Following the 28-8 victory for Wales over Portugal in Pool C of the Rugby World Cup, here’s our five takeaways from the game at Stade de Nice.
The top line
It might have been Wales that won the match, scraping a bonus-point by the skin of their teeth, but there’s no doubt that Portugal won the hearts and minds of all of the watching rugby folk with a quite brilliant display from a team of predominantly part-time pros.
Tries from Louis Rees-Zammit, Dewi Lake, Jac Morgan and in the last second, Taulupe Faletau saw the scoreboard flatter the men in black, and perhaps had Portugal played for a little more territory and scrummaged a little better, the result may have been very different.
For those calling for an expansion to the Six Nations, the Portuguese hat is very much in the ring. They’ve had a superb year, losing 30-17 to the might of Australia and drawing with USA to get through to this stage of the Rugby World Cup, and on their display on Saturday they showed they have an attack, lineout and defence to compete with anyone.
A lot of the issues Wales faced were of their own making. Despite selecting a four-man lineout option in the pack, Portugal took them apart in that battle, stealing four throws, with another two overthrown due to the pressure the Europeans exerted. Steevy Cerqueira has a field day disrupting in the middle, and with the support of the outstanding Nicolas Martins (more of him shortly), they emerged comfortably victorious in this area.
The Welsh handling in carry and contact was equally poor, with seven unforced errors crippling their continuity. On several occasions, players went out of the radar of support runners and clearers, becoming isolated and losing contact in tackle or getting stripped by the excellent Portuguese back-row.
For all the ailments of the lineout, the Welsh scrummage was the key to their win, with Dewi Lake, an inspiring leader in the set-piece and outside. Much has been made in the Principality of the injury to Ken Owens and the question of how you replace a man of that stature, but in Lake, they appear to have found a chip off the same Welsh block.
Nothing we like better here at Planet Rugby than a duel between two quality opensides, and this game provided that and then some. Wales openside Morgan was rushed into the starting line-up when Tommy Reffell pulled up during the training run, and he was back to his brilliant barrelling best, driving through contact and offloading for Louis Rees-Zammit to scoot along the right wing for Wales’ opener.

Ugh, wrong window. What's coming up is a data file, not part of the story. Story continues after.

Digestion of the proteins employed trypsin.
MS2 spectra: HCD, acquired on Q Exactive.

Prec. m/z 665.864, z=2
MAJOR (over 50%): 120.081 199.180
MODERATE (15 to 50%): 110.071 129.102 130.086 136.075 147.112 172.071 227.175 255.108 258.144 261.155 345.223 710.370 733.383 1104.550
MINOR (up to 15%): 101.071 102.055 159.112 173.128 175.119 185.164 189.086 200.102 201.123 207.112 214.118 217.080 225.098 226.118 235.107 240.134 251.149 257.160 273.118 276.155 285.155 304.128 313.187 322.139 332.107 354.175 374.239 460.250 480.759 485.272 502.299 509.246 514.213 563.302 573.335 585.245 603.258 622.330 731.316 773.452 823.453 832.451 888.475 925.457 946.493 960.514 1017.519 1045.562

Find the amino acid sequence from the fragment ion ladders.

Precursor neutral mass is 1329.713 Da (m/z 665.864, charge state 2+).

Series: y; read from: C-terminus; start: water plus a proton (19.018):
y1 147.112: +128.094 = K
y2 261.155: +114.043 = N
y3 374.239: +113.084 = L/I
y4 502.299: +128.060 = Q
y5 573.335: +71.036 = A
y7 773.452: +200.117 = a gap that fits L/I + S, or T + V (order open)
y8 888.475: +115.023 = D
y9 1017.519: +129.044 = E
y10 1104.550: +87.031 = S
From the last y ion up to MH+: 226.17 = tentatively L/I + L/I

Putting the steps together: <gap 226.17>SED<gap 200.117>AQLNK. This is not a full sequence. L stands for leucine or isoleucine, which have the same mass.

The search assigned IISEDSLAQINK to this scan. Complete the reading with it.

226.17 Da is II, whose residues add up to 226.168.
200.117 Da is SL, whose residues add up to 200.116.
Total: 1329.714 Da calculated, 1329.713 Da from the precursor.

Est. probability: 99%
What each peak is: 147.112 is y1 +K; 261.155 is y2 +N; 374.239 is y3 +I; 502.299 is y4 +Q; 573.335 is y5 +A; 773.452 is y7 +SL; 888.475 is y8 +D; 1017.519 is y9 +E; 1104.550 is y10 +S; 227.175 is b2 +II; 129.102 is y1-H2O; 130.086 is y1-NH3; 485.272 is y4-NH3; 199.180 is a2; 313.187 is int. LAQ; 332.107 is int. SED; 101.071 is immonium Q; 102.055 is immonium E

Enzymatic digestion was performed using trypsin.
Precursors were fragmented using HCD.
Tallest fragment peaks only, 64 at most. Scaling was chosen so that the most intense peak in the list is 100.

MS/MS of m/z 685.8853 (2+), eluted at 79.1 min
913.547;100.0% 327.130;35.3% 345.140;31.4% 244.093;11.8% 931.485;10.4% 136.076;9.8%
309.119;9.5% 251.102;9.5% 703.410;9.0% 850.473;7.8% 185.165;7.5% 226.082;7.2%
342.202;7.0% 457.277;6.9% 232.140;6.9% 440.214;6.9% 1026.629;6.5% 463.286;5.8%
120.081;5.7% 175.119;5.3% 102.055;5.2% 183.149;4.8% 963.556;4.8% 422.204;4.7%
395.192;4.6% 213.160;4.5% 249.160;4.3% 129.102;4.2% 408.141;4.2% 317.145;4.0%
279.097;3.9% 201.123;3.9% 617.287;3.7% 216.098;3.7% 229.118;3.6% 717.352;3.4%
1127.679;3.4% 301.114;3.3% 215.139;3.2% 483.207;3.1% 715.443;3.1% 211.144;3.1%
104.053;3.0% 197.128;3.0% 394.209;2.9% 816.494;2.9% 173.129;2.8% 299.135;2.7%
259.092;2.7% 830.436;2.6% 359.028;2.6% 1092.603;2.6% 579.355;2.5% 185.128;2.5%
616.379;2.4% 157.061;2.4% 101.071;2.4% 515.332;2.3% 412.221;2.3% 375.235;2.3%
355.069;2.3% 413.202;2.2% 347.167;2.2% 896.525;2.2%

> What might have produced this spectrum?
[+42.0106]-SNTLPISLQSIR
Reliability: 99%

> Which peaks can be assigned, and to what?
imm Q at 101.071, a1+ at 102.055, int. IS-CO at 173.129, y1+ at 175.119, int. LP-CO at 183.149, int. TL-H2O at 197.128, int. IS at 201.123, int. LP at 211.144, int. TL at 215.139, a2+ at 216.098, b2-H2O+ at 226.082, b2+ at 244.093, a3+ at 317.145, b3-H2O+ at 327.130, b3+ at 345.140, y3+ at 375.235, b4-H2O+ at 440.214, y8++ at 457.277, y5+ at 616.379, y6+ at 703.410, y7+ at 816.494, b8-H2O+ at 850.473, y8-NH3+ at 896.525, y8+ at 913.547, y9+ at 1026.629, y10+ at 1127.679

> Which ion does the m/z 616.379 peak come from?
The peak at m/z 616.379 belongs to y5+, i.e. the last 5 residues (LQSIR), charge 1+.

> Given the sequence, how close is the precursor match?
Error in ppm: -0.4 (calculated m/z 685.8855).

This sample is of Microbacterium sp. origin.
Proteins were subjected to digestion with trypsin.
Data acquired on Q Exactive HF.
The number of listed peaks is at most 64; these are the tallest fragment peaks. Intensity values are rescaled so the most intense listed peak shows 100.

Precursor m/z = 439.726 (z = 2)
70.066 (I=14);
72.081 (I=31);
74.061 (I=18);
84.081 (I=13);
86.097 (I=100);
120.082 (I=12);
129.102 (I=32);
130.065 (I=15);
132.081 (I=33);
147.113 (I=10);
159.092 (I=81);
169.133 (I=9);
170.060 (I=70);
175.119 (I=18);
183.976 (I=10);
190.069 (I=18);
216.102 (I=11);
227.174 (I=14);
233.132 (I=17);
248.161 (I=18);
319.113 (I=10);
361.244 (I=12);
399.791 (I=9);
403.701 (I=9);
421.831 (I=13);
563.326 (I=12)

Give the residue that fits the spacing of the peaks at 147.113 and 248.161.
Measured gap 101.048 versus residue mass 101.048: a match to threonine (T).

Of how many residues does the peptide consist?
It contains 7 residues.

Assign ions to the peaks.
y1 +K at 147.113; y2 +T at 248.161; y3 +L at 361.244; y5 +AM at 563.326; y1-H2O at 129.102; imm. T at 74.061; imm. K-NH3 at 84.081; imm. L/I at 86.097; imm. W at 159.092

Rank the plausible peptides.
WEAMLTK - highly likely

Morgan’s ability to stay on his feet during contact and get the ball away is quite impressive for a man of small stature by today’s standards, and he was a perpetual nuisance to Portugal both in carry and in leading the Welsh defensive effort.
His opposite number, Nicholas Martins, is a different type of flanker, playing in Portugal’s system of left and right over open and blindside. He put in one hell of a shift and lost nothing in comparison to his Welsh opponent. A powerful carrier, it was only a last-gasp tackle from the veteran Taulupe Faletau that prevented the Portuguese flank from crashing over after a brilliant chip from Jeronimo Portela had opened the Welsh defence up.
A second-half try for each man – Martins courtesy of a brilliant lineout peel – summed up how close the head-to-head was between these two fine flanks, and it’s a mark of his quality that the battle with Morgan could only be claimed as an honourable draw after a fantastic display from both.
Portugal’s free running backs were a revelation. Playing in a similar way to France with a split midfield and with Tomas Appleton standing as one fly-half and Jeronimo Portela as the other, they caused Wales no end of issues with their handling and support work.
Appleton played a captain’s knock, carrying 14 times for 88 metres in a spectacular display of centre skills, and had his team had just one more power runner or one player with the gas to get around the excellent Welsh defence, we may have seen some more tries for Portugal, and they’d have been much deserved.
On the flip side, the Welsh backline looked static, unimaginative and really struggled for any form of shape. Remarkably, given the talents of their wings, Rees-Zammit and Josh Adams, rarely did we see switch moves with one of those players coming in from the flanks.
Other than a few moments from both of their scrum-halves bursting down the middle, far too often was the Welsh movement from side to side rather than down the pitch. Warren Gatland said post-match that there’s a lot to work on, and he’s right.
Wales’ bonus-point puts that bit more pressure on both Fiji and Australia, and next weekend’s clash of the two pool favourites when they meet the Wallabies will be greatly anticipated. With Georgia thereafter, a side that has given Warren Gatland’s men a lot of problems in the past, qualification is likely but not assured.
Against the Wallabies, Wales’ lineout is the biggest issue that needs fixing, as the Aussies are world-class in that area. Eddie Jones will have noted both the poorness of the Welsh attacking skills but also the strength of their defence, and the tie next week is one to relish.
Portugal face Georgia next weekend and, as two T2 sides with Six Nations aspirations ahead, nothing could be a better barometer of their progress. It is their Rugby World Cup final and, based upon what we saw in this match, if their scrum can hold up, then they have the firepower to sneak a surprise win.
READ MORE: Wales struggle to second Rugby World Cup victory against brilliant Portugal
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